“All employees have access to CNU through our company intranet at any time,” Trapp explains. The lesson modules, which are continally updated, feature videos made by the employees themselves on their particular areas of expertise, filmed at the actual production lines. Throughout the training process, employees take online tests to determine their aptitude before they can apply what they’ve learned in production.
While employee participation in this program is not mandatory, Bolhous and Trapp are quick to point out that employee advancement in the company is predicated on it. This commitment to training has become a sales tool, says Brian Beuning, senior v.p. of sales and marketing. “When I make a presentation to a customer and talk about our training program and demonstrate how serious we are about it, it has a tremendous impact on the customer’s confidence in us as a film supplier.”
Charter NEX also has an unwavering commitment to technology. Companywide, its lines are equipped with automatic gauge control, gravimetric blending, oscillating hauloffs, and internal bubble cooling, all of which are regulated on the lines in real time. It runs bubbles up to 47 in. OD and up to 108 in. wide. Film thicknesses range from 0.5 to 12 mil.
Multi-component gravimetric blenders on all extruders accurately meter additions within ±0.05%. All additives are dosed on a ppm basis, allowing better control and consistency of film appearance and performance—clarity, opacity, COF, etc.
BROAD PRODUCT LINE
Charter NEX runs the gamut of polyolefins, as well as Surlyn (DuPont’s ionomer), nylon, and EVOH, among other materials. The firm breaks down its product offerings into several broad categories:
•Monolayer: These are generally are run on dedicated lines to minimize changeovers and startup waste. These films target commodity applications like lightweight or frozen foods, wrapped confectionery, coffee, and medical and industrial pouches.
•Multilayer: Charter NEX’s coextruded films are not the result of material blends, so each resin delivers the maximum in properties. Applications include peelable lidding, wipes, nuts, pet food, medical-device packaging, and stand-up pouches.
•Barrier films: The firm offers a complete line of custom barrier films for a variety of packaging technologies including metallization, nitrogen flush, and vacuum packaging. Barrier films of up to nine layers are engineered for meat snacks, cheese, liquid packaging, cookies, nuts, pet food, and more.
•Specialty films: Charter NEX developed and patented a controlled-COF technology (CCT). As Trapp explains it, CCT allows for more control over COF, which makes it easier to maintain a medium-slip range during conversion. This results in less transfer of slip to PET, oriented PP, and nylon top webs; less slip buildup on equipment; and less slip scalping by adhesives and ink. CCT also reportedly increases stability at higher temperatures from the outside of the roll to the core. CCT films are available in single- and multi-layer structures and have been used for applications in lawn and garden, coffee, cheese, snacks, and pet care.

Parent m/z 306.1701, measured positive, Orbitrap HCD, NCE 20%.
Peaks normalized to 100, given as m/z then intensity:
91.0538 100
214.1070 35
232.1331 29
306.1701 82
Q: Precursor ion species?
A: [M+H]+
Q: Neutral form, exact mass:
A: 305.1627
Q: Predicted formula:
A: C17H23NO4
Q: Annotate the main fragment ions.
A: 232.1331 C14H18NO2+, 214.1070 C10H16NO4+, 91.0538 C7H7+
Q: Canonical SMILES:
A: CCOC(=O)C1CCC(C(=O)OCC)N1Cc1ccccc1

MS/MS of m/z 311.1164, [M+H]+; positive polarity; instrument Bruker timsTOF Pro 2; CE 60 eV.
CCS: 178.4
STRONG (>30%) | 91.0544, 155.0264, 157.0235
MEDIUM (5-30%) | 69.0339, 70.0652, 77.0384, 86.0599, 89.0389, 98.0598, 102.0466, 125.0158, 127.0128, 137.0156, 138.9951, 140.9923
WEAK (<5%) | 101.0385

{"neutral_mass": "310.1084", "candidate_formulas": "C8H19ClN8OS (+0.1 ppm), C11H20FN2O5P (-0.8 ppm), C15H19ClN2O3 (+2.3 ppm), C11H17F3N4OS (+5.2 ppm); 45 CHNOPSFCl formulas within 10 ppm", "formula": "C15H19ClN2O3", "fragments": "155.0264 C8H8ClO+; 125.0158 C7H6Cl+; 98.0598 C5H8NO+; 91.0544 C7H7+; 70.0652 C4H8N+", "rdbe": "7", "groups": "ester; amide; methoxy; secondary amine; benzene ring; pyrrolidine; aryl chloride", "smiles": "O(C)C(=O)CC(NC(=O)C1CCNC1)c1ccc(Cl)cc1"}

The processor also has a range of what it calls SuperC films, designed for general-purpose packaging in either monolayer or coex structures:
•SuperC–Economy: For applications that require moderate strength, enhanced seal performance and a competitive price. Applications include candy, confections, snack food, and coffee.
•SuperC–Optics. These provide added softness, superior sealing, and optimal haze and gloss for shelf appeal. These are suited to low-temperature flexible packaging that needs extra sealant flow and caulking. Applications include food packaging, window packaging, candy and confections, and other products that require enhanced shelf appeal.
•SuperC–Modulus. They offer extra stiffness, high-speed production, strength, stretch resistance, enhanced seal performance, and balanced haze and gloss. Their stiffness allows for possible downgauging in unsupported films and can add stiffness to laminated structures. Applications include paper/product overwrap, stand-up pouches, and soft goods.
•SuperC–Strength. These provide toughness while maintaining outstanding gloss, haze, and sealant properties. They are formulated to be freezer-tough and resistant to stress cracking and impact. Applications include frozen foods, boilable products, dry goods, pouches, and coffee.
Charter NEX supports all of these manufacturing capabilities with a fully instrumented lab at each location, where it has the ability to develop and test film constructions in an effort to give its film converter and packaging customers a competitive edge. The firm tests both physical and chemical compositions, explains Eric Smith, general manager of the Superior plant.
Laboratory tools include heat sealers, hot-tack testers, haze/gloss meters, thickness gauges, offline gauge profilers, digital COF testers, FT-IR spectrometers, DSC, and instruments to test for tear strength and dart impact.
States Smith, “Knowing which film structures are used for specific applications is extremely valuable. This is particularly important when entering and exploring new markets and opportunities. Establishing correlative testing with a supplier of polyethylene film materials provides a further advantage. Films are tested in advance to ensure essential characteristics before becoming part of a critical lamination.”